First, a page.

I feel, however, that I must offer a more exact explanation of this encouragement which our blessed Lord gives us. "Fear not, believe only," does not mean that our Lord will grant all our petitions at once and in the very manner we have requested. For example, I am without employment, and I pray to find work immediately; I am ill, and I pray to become well promptly; something hurts, and I beg that the pain cease. This is not the manner in which our Lord promises to answer our prayers. He means that He hears all our prayers, but in the way He sees to be best; that is, we must believe in His final administration of justice, in His final distribution of rewards: in His eternal realm. Particularly when confronted by the mystery of suffering, we must say with St. Paul: "How incomprehensible are His judgments and how unsearchable His ways" (Rom. 11: 33). For I do not want to keep from you the fact that even after every explanation and all arguments, many incomprehensible features remain on suffering's face, to which no satisfactory explanation can be offered except the great thought of the world to come, the thought of eternity.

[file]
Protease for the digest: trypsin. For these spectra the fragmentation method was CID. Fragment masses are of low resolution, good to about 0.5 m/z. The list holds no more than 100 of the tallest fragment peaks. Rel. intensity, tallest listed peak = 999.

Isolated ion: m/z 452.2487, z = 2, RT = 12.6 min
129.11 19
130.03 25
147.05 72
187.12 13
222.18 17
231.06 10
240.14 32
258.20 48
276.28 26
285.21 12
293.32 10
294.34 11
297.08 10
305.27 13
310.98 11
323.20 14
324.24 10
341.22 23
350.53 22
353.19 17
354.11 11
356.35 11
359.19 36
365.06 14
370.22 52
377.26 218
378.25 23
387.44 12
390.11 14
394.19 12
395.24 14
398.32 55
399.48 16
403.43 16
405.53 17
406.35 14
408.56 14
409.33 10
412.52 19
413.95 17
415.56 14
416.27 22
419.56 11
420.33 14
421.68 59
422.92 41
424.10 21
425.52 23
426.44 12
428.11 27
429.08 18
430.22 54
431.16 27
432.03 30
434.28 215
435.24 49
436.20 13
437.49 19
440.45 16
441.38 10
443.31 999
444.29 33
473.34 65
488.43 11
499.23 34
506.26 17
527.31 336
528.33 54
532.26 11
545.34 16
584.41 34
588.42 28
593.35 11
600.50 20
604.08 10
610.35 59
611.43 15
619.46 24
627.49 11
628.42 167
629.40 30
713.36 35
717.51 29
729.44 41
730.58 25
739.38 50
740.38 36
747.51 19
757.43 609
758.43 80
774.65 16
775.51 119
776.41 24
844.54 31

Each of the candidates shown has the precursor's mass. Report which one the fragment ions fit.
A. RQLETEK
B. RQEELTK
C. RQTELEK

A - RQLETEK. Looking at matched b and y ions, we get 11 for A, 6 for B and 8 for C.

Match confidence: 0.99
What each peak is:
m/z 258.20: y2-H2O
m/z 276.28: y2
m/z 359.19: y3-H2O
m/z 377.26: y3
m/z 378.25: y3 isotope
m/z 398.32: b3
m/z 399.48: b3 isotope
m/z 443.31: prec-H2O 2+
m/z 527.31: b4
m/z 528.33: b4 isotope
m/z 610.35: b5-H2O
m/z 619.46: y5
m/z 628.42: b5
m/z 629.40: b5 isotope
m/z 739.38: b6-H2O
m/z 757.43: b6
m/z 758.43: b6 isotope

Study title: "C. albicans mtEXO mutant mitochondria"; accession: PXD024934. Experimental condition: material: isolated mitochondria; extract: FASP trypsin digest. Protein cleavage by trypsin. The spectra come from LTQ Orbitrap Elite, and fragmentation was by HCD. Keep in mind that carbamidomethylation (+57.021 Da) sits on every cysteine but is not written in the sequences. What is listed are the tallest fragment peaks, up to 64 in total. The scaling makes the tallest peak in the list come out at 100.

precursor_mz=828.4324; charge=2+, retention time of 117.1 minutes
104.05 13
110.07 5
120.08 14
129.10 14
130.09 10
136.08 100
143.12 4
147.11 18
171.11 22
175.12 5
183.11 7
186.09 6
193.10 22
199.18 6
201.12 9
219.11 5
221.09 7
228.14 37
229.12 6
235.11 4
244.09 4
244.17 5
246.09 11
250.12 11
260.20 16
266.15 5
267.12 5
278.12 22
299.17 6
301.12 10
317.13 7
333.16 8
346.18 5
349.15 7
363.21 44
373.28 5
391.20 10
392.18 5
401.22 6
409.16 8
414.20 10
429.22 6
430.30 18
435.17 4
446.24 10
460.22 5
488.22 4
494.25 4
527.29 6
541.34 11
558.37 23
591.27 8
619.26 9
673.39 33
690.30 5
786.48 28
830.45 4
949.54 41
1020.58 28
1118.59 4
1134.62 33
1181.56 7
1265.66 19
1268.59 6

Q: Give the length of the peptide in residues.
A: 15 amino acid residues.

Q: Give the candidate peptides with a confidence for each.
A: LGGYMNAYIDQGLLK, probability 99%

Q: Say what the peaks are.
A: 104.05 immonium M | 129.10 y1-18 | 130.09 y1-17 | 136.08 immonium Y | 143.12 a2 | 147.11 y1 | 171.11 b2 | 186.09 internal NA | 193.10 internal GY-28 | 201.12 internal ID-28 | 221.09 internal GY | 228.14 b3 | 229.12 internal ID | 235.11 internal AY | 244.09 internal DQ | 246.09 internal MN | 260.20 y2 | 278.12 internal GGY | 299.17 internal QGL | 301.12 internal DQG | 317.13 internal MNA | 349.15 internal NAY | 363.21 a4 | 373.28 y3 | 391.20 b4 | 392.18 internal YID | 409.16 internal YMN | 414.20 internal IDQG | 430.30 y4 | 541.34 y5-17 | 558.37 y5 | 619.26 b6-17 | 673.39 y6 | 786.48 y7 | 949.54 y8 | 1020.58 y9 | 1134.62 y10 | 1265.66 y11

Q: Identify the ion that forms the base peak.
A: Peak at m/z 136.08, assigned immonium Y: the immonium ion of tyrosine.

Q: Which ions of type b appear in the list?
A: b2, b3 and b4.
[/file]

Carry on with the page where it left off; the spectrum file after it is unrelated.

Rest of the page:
A) When Dante was in Verona during the last years of his exile, he overheard a very interesting conversation. Two women were passing him in the street, and one of them said to the other with a sigh: "Look, that is the man who went to hell and came back from there." At which the other added: "Well, that is certainly true. That is why his beard is bristly and his face dark. They became so from the devil's smoke." Truly, anyone who has peered deeply into eternity finds — not that his face becomes dark from the smoke — but that in his soul, like some earnest strength, the breath of eternity becomes apparent. People jostle one another around him, widows weep, young people amuse themselves, good people suffer, wicked people carouse, but his eyes have looked into eternity, and he sees that everything is hurrying toward the grave, toward eternity. And then? What will be then? Seeing day by day the numerous and grave injustices in life, one is prompted to exclaim with the afflicted Job: "Why then do the wicked live, are they advanced and strengthened with riches? . . . Their children dance and play. . . . They spend their days in wealth. Who have said to God: Depart from us, we desire not the knowledge of Thy ways. Who is the Almighty, that we should serve him? And what doth it profit us if we pray to Him?" (Job. 21: 7-15.) Where is the final answer to these questions? The answer is to be found in the doctrine of our holy faith concerning eternity. Here on earth we are but travelers; some of us enjoying the luxury and comforts of a Pullman chair-car, others traveling in a crowded day coach. But, after reaching the last station, we are all on the same platform. What will happen there, what will happen then, at the end of our journey? That last hour, when our whole earthly lives pass before our spiritual eyes, will not be easy if our lives have been sheer enjoyment, well-being, and extravagance. If, on the other hand, we have borne life's crosses with eyes lifted to Christ, then in that last hour the words of Holy Writ will burst from our lips: "It is good for me that Thou hast humbled me" (Ps. 118:71). To those who choose an upright and honorable life in poverty rather than a dishonorable life in wealth, I should like to send a message in the words of our Lord: "Wide is the gate and broad is the way that leadeth to destruction" (Matt. 7: 13), but "narrow is the gate and strait is the way that leadeth to life" (Matt. 7: 14 ). And I should like to send them a consoling message of our faith: It is difficult to live as a Christian, but easy to die as one; death is difficult for them whose life has been easy.